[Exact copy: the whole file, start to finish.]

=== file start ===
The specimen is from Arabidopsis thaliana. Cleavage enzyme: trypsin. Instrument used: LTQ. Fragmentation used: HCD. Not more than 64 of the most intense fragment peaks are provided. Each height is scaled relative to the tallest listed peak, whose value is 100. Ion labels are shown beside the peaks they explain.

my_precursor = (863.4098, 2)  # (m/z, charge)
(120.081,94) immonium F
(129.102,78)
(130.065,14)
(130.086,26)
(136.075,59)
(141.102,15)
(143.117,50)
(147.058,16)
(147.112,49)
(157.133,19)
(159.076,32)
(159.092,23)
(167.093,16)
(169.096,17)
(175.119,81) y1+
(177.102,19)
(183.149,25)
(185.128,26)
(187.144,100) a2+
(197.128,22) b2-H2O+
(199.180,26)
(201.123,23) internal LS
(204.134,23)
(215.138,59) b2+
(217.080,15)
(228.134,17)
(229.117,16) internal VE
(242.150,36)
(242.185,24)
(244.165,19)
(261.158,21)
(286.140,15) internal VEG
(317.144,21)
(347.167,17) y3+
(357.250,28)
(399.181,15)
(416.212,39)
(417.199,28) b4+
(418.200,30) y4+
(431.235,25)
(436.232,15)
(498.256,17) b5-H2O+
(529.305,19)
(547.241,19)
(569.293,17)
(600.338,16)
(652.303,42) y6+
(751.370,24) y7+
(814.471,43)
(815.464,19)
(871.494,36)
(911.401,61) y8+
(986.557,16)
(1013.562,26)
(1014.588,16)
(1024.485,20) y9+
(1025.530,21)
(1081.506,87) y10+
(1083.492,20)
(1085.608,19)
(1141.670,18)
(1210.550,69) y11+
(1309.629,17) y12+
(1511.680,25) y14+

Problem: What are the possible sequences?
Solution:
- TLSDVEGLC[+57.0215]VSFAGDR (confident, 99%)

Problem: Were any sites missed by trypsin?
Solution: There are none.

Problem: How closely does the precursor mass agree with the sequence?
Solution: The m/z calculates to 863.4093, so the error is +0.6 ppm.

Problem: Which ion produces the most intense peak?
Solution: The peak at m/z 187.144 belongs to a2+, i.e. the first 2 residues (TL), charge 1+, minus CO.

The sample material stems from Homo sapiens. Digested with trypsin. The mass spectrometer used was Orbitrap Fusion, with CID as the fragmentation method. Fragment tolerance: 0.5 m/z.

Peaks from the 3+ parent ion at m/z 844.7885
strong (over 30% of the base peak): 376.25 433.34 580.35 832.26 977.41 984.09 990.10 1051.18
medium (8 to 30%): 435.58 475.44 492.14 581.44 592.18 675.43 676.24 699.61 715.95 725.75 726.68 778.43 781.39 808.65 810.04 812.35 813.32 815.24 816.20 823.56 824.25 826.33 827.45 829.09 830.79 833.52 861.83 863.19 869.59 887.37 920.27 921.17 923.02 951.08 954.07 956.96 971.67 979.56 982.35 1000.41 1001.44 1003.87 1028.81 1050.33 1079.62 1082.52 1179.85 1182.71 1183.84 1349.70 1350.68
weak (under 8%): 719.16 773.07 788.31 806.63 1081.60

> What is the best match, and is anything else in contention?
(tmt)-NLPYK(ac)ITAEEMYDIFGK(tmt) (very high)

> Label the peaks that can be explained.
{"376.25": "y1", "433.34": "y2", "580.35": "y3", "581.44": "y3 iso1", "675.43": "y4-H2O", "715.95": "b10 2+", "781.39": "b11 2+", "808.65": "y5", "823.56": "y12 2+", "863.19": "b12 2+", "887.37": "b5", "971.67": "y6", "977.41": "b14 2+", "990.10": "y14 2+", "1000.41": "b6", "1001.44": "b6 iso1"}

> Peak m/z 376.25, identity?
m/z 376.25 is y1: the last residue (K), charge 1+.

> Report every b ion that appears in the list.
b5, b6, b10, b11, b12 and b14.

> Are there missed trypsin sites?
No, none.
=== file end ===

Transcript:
The specimen is from Arabidopsis thaliana. Cleavage enzyme: trypsin. Instrument used: LTQ. Fragmentation used: HCD. Not more than 64 of the most intense fragment peaks are provided. Each height is scaled relative to the tallest listed peak, whose value is 100. Ion labels are shown beside the peaks they explain.

my_precursor = (863.4098, 2)  # (m/z, charge)
(120.081,94) immonium F
(129.102,78)
(130.065,14)
(130.086,26)
(136.075,59)
(141.102,15)
(143.117,50)
(147.058,16)
(147.112,49)
(157.133,19)
(159.076,32)
(159.092,23)
(167.093,16)
(169.096,17)
(175.119,81) y1+
(177.102,19)
(183.149,25)
(185.128,26)
(187.144,100) a2+
(197.128,22) b2-H2O+
(199.180,26)
(201.123,23) internal LS
(204.134,23)
(215.138,59) b2+
(217.080,15)
(228.134,17)
(229.117,16) internal VE
(242.150,36)
(242.185,24)
(244.165,19)
(261.158,21)
(286.140,15) internal VEG
(317.144,21)
(347.167,17) y3+
(357.250,28)
(399.181,15)
(416.212,39)
(417.199,28) b4+
(418.200,30) y4+
(431.235,25)
(436.232,15)
(498.256,17) b5-H2O+
(529.305,19)
(547.241,19)
(569.293,17)
(600.338,16)
(652.303,42) y6+
(751.370,24) y7+
(814.471,43)
(815.464,19)
(871.494,36)
(911.401,61) y8+
(986.557,16)
(1013.562,26)
(1014.588,16)
(1024.485,20) y9+
(1025.530,21)
(1081.506,87) y10+
(1083.492,20)
(1085.608,19)
(1141.670,18)
(1210.550,69) y11+
(1309.629,17) y12+
(1511.680,25) y14+

Problem: What are the possible sequences?
Solution:
- TLSDVEGLC[+57.0215]VSFAGDR (confident, 99%)

Problem: Were any sites missed by trypsin?
Solution: There are none.

Problem: How closely does the precursor mass agree with the sequence?
Solution: The m/z calculates to 863.4093, so the error is +0.6 ppm.

Problem: Which ion produces the most intense peak?
Solution: The peak at m/z 187.144 belongs to a2+, i.e. the first 2 residues (TL), charge 1+, minus CO.

The sample material stems from Homo sapiens. Digested with trypsin. The mass spectrometer used was Orbitrap Fusion, with CID as the fragmentation method. Fragment tolerance: 0.5 m/z.

Peaks from the 3+ parent ion at m/z 844.7885
strong (over 30% of the base peak): 376.25 433.34 580.35 832.26 977.41 984.09 990.10 1051.18
medium (8 to 30%): 435.58 475.44 492.14 581.44 592.18 675.43 676.24 699.61 715.95 725.75 726.68 778.43 781.39 808.65 810.04 812.35 813.32 815.24 816.20 823.56 824.25 826.33 827.45 829.09 830.79 833.52 861.83 863.19 869.59 887.37 920.27 921.17 923.02 951.08 954.07 956.96 971.67 979.56 982.35 1000.41 1001.44 1003.87 1028.81 1050.33 1079.62 1082.52 1179.85 1182.71 1183.84 1349.70 1350.68
weak (under 8%): 719.16 773.07 788.31 806.63 1081.60

> What is the best match, and is anything else in contention?
(tmt)-NLPYK(ac)ITAEEMYDIFGK(tmt) (very high)

> Label the peaks that can be explained.
{"376.25": "y1", "433.34": "y2", "580.35": "y3", "581.44": "y3 iso1", "675.43": "y4-H2O", "715.95": "b10 2+", "781.39": "b11 2+", "808.65": "y5", "823.56": "y12 2+", "863.19": "b12 2+", "887.37": "b5", "971.67": "y6", "977.41": "b14 2+", "990.10": "y14 2+", "1000.41": "b6", "1001.44": "b6 iso1"}

> Peak m/z 376.25, identity?
m/z 376.25 is y1: the last residue (K), charge 1+.

> Report every b ion that appears in the list.
b5, b6, b10, b11, b12 and b14.

> Are there missed trypsin sites?
No, none.